Key rights on pregnancy and maternity in the workplace

Recent research indicates that many women (and other people who can get pregnant) still suffer from workplace discrimination related to pregnancy. So what are an employee's maternity rights and how do these affect the organisation?

During the summer of 2017, the Equality and Human Rights Commission undertook a major piece of research to establish attitudes to pregnancy. Some key findings were:

  • 77% of mothers felt that they had experienced negative or discriminatory treatment at work during pregnancy;
  • 20% of mothers felt they had been harassed or spoken to negatively about pregnancy (or related flexible working) from colleagues and employers;
  • Approximately 11% of mothers believed they had been dismissed or treated so poorly (based on their pregnancy) they had to leave their employment; and
  • 10% of mothers felt they had been discouraged from going to antenatal appointments.

You can find a copy of the key findings here (this link prompts a PDF download).

What legal maternity rights do employees have?

So, what rights do pregnant employees have at work? The rules are pretty complex; none of the following should be taken as legal advice, but as a summary of some of the key rights.

Maternity leave and pay

An employee is entitled to up to 52 weeks' maternity leave, comprising ordinary maternity leave and additional maternity leave. They are entitled to 39 weeks statutory maternity pay.

The requirement not to be pregnant is unlawful

An employer cannot require an employee not to be pregnant in order to be able to do a job. Even where the job may involve specific dangers to a pregnant person, the European court of Justice has held that, if necessary, an employer should take on another employee on a temporary basis to cover the employee's post during pregnancy and absorb the cost.

Health and safety obligations

All employers must assess workplace risks and alter working conditions or hours of work to avoid any significant risk to the health and safety of pregnant or recently pregnant people in the workplace. Health and safety software with specialised welfare tags for staff, such as myhrtoolkit, can be highly helpful for this.

Right to return to the same job after maternity

If the employee takes only Ordinary Maternity Leave, they are entitled to return to the "same job in which [they were] employed before [their] absence". The terms of employment must be the same as, or not less favourable than, they would have been had the employee not been absent.

Where the employee has taken Additional Maternity Leave, the employer has more flexibility if there is some reason why it is impracticable to return to the same job.

Antenatal appointments

Pregnant people are allowed paid time off to attend antenatal appointments and it is unlawful to hinder this.

Flexible working requests

Employees with 26 weeks' continuous service can request flexible working for any reason. There is a procedure which the employer must follow.

Breastfeeding

Under health and safety legislation, employers are required to provide suitable facilities for breastfeeding parents to rest, but there is no general right to time off to breastfeed.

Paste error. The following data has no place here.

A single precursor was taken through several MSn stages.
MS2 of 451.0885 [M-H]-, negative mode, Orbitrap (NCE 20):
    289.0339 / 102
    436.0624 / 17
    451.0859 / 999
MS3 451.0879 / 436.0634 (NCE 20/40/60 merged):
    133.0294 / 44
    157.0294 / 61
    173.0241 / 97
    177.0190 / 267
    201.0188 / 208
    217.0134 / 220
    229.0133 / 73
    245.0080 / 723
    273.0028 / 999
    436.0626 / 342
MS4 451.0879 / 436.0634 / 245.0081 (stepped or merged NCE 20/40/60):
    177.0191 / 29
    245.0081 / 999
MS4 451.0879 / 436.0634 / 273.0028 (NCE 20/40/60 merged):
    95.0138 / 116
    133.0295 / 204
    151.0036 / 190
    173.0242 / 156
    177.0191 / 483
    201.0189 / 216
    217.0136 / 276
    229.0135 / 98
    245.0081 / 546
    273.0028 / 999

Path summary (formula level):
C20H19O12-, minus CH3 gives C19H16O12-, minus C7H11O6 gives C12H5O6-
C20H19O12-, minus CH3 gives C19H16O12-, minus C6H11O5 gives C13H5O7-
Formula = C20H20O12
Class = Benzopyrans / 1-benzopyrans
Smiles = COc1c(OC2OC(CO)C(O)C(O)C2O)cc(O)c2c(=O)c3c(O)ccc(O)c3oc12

Discrimination because of pregnancy-related illness and absence

An employer is not permitted to take into account any pregnancy-related absences for the purposes of absence management or when deciding on a dismissal.

Related article: What are the 5 fair reasons for dismissal?

Training and development

Employers must ensure that employees on maternity leave are informed of any jobs that become available, including opportunities for promotion and transfer, and must enable them to apply.

Priority for alternative employment in redundancy situations

Where an employee on ordinary or additional maternity leave is potentially redundant, they are entitled to be offered any suitable available vacancy with the employer.

Special treatment in connection with pregnancy or childbirth

An employee cannot claim bring a claim of sex discrimination at work because they have not been given the same “special treatment” as a pregnant person. However, pregnant employees and those on maternity leave should only be given “special treatment” to balance up the playing field, no further.

Maternity leave and pay

An employee on maternity leave is not entitled to most of their contractual terms of pay. However, they are entitled to an increase in maternity pay arising from any pay rise otherwise entitled to. The employee is also entitled to any pay (including as a bonus) arising out of time worked before and after maternity leave and during any period of compulsory maternity leave.

Enforceable legal rights

If an employee is treated poorly due to pregnancy, there are a range of claims they can bring:

  • The Equality Act 2010 is the key protection for pregnant employees. It is unlawful to treat someone unfavourably:
  • because of pregnancy or an illness connected to pregnancy;
  • because they are on, or want, maternity leave.
  • Alternatively (or in addition) the employee may also bring a claim for sex discrimination (although in this case the employee will have to specifically refer to an employee who is not pregnant to show different treatment).
  • Finally, the employee may be able to bring a claim for automatically unfair dismissal using the Maternity and Parental Leave Regulations 1999.

Now with myhrtoolkit you can use our Health and Safety tools to keep track of pregnant employees and returning mothers.

Picture of Fiona Sanderson

Written by Fiona Sanderson

Fiona is Marketing Manager at myhrtoolkit. Her areas of expertise include HR systems, productivity, employment law updates, and creating HR infographics.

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